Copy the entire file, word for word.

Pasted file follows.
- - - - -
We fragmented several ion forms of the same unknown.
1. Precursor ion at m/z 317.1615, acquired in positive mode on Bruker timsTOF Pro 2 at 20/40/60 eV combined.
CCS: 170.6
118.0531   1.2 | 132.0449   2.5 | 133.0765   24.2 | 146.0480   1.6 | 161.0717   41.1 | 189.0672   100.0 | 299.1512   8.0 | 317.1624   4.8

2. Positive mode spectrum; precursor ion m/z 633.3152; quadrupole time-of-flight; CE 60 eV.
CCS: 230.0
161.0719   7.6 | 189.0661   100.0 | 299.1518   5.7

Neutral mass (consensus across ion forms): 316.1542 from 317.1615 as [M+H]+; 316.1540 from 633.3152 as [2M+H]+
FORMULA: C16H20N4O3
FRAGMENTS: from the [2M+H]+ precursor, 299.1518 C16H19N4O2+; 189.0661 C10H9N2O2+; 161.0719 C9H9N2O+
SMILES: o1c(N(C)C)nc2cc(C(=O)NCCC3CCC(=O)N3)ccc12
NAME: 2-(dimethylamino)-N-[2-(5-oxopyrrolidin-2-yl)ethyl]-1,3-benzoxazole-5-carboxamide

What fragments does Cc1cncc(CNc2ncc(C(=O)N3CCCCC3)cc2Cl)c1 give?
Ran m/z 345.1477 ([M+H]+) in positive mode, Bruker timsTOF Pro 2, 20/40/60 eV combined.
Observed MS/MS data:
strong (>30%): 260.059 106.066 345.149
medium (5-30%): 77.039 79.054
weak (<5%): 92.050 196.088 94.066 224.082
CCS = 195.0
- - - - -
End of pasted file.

We fragmented several ion forms of the same unknown.
1. Precursor ion at m/z 317.1615, acquired in positive mode on Bruker timsTOF Pro 2 at 20/40/60 eV combined.
CCS: 170.6
118.0531   1.2 | 132.0449   2.5 | 133.0765   24.2 | 146.0480   1.6 | 161.0717   41.1 | 189.0672   100.0 | 299.1512   8.0 | 317.1624   4.8

2. Positive mode spectrum; precursor ion m/z 633.3152; quadrupole time-of-flight; CE 60 eV.
CCS: 230.0
161.0719   7.6 | 189.0661   100.0 | 299.1518   5.7

Neutral mass (consensus across ion forms): 316.1542 from 317.1615 as [M+H]+; 316.1540 from 633.3152 as [2M+H]+
FORMULA: C16H20N4O3
FRAGMENTS: from the [2M+H]+ precursor, 299.1518 C16H19N4O2+; 189.0661 C10H9N2O2+; 161.0719 C9H9N2O+
SMILES: o1c(N(C)C)nc2cc(C(=O)NCCC3CCC(=O)N3)ccc12
NAME: 2-(dimethylamino)-N-[2-(5-oxopyrrolidin-2-yl)ethyl]-1,3-benzoxazole-5-carboxamide

What fragments does Cc1cncc(CNc2ncc(C(=O)N3CCCCC3)cc2Cl)c1 give?
Ran m/z 345.1477 ([M+H]+) in positive mode, Bruker timsTOF Pro 2, 20/40/60 eV combined.
Observed MS/MS data:
strong (>30%): 260.059 106.066 345.149
medium (5-30%): 77.039 79.054
weak (<5%): 92.050 196.088 94.066 224.082
CCS = 195.0